- Jennifer Bickham, Problems with the Rigid Foldability in the Symmetric Thick Bird Foot Folding Pattern, CPMS Student Research Conference, March, 2015.
- Andrew Logan, The Steiner Problem on Closed Surfaces of Constant Curvature, CPMS Student Research Conference, March, 2015. (Session Winner)
- Jordan Porter, Applied Origami and Rigid Reachability, CPMS Student Research Conference, March, 2015. (Session Undergraduate Winner)
- Alex Safsten, Solutions to Nonlinear Extreme Deflection Problems, CPMS Student Research Conference, March, 2015.
- Amber Summers, Nonsymmetric Thick Folding Dilemmas, CPMS Student Research Conference, March, 2015.
- Logan Tatham, A Topological Approach to the Existence of Solutions of Calculus of Variations Problems, CPMS Student Research Conference, March 2015.
- Jennifer Bickham, Matrix Method Kinematics and the Bennett Linkage, CPMS Student Research Conference, March 2014.
- Andrew Logan, The Three Point Steiner Problem on Surfaces with Constant Curvature, CPMS Student Research Conference, March 2014.
- Jordan Porter, Solar Arrays and Rigid Rechability, CPMS Student Research Conference, March 2014.
- Travis Fillmore, Modeling Energy Minimums in Bennet Linkages, CPMS Student Research Conference, March 2014.
- Alex Safstem, Analytically Modelling Energy Minimums in Kaleidocycles, CPMS Student Research Conference, March 2014.
- Logan Tatham, Solutions to Extreme Deflection Problems, CPMS Student Research Conference, March 2014.
- Austin Unsicker, Applied Origami and Injectivity, CPMS Student Research Conference, March 2014. (Session Undergraduate Winner)
Papers Published or Accepted for Publication:
C. Safsten, T. Fillmore, A. Logan, D. Halverson, L. Howell, Analyzing the stability properties of kaleidocycles, accepted to the Journal of Applied Mechanics, January 2016.
C. Alex Safsten, Logan C. Tatham, A variational approach to a generalized elastica problem, accepted for publication in Involve June 2015. (Advisor: Denise M. Halverson)
D. M. Halverson, A. E. Logan, The three-point Steiner Problem on a flat torus, submitted for publication to Involve, April 21, 2015.
Papers in Progress:
Reese Berry, Eric Moss, Denise M. Halverson, Generalizing Muira-Ori and Mars origami patterns, in progress.
Shawn Green, Courtney Hoagland, Denise Halverson, Generalization of cylindrical Huffman grids, in progress.
Paul Gibby, Brent Mabey, Denise M. Halverson, The buckling of the twisting cubetower, in progress.
J. Bickham, A. Summers, D. Halverson, Thick folding dilemmas, in progress.
D. M. Halverson, T. W. Hills, R. J. Porter, A. A. Unsicker, Rigidly reachable folding patterns in Origami, in progress.
4. Description of the results/findings of the project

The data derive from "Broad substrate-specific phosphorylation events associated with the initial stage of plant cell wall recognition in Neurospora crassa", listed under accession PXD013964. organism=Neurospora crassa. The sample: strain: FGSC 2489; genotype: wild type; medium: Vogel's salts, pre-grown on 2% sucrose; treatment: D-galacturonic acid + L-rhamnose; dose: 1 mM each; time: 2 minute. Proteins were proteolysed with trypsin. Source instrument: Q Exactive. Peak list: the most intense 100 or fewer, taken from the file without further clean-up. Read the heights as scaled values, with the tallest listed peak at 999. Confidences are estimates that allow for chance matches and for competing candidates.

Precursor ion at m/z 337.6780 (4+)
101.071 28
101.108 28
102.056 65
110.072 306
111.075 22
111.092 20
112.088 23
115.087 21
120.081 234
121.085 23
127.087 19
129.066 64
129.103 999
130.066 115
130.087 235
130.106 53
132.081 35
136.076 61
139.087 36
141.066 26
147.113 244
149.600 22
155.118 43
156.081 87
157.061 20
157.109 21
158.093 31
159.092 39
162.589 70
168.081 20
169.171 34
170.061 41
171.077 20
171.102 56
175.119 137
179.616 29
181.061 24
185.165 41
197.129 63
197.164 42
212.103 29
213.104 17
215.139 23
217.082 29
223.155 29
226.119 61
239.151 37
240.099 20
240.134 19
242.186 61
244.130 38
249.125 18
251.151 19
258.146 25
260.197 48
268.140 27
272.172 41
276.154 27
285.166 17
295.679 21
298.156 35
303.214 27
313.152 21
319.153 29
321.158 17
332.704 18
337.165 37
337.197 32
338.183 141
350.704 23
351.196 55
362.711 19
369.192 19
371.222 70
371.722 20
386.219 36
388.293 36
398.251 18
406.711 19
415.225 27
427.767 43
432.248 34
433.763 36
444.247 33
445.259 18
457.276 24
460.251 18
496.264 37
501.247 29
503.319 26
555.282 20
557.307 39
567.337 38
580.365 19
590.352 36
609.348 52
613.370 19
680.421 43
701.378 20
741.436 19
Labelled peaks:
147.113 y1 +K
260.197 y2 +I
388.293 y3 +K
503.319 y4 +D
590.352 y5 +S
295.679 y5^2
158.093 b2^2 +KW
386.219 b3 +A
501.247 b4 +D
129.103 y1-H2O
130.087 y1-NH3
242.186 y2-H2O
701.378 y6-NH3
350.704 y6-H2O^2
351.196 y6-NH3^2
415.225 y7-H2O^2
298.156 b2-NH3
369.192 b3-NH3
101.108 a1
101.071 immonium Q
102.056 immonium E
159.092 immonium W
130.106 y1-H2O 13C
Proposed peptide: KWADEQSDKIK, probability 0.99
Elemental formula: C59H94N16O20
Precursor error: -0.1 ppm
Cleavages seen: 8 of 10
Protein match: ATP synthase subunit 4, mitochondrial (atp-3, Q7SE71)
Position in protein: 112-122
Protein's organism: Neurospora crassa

Kaliedocycle Project – Kaleidocycles are continuously rotating n-jointed linkages. We considered a certain class of 6-jointed kaleidocycles which have a spring at each joint. For this class of kaleidocycles, stored energy varies throughout the rotation process in a non-constant, cyclic pattern. We provided a model and an analysis of the stored energy of a kaleidocycle throughout its motion. In particular, we solved analytically for the number of stable equilibrium states for any kaleidocycle in this class.
Rigid Reachability Project – We developed a method for detecting rigid reachability of folding patterns. We applied this method to a single vertex 4-valent pattern and a pseudo-square twist, a 4-vertex 4-valent pattern. This method generalizes to any folding pattern with a single degree of freedom, and can adapt to folding patterns of multiple degrees of freedom.
We also demonstrated that certain solar array pattern were not rigid reachable from a geometric analysis.
Extreme Deflection Project – We employed calculus of variations to find the shapes to which material conforms under an extreme deflection. We derived a system of nonlinear differential equations which, after setting boundary conditions, will plot the deformed material in the xy – plane. We also presented a general solutions to these equations. Finally, we examined numerical methods for approximating solutions to fit these equations to boundary conditions.
Thick Folding Projects – We proposed several strategies and built models for thick patterns generalized from rigid reachable flat patterns. We demonstrated that the thick folding for the bird foot pattern is not rigid reachable. We utilized both geometric and analytic methods.
Folding Patterns Arising from Tesselations – We investigated the possible construction for Muira-Ori and Mars origami patterns and Huffman grids. We also analyzed the buckling of the twisted cube tower.
5. Description of how the budget was spent
Please note that I have not yet spent funds from my MEG grant on undergraduate student wages for the mentoring environment that I set up as a result of receiving this funding. My department chair requested that department funds for student mentoring be spent in lieu of this grant money. Thus I still have funds to continue this project with upcoming students.
Also, summer programs were funded by an NSF EFRI-ODISSEI grant.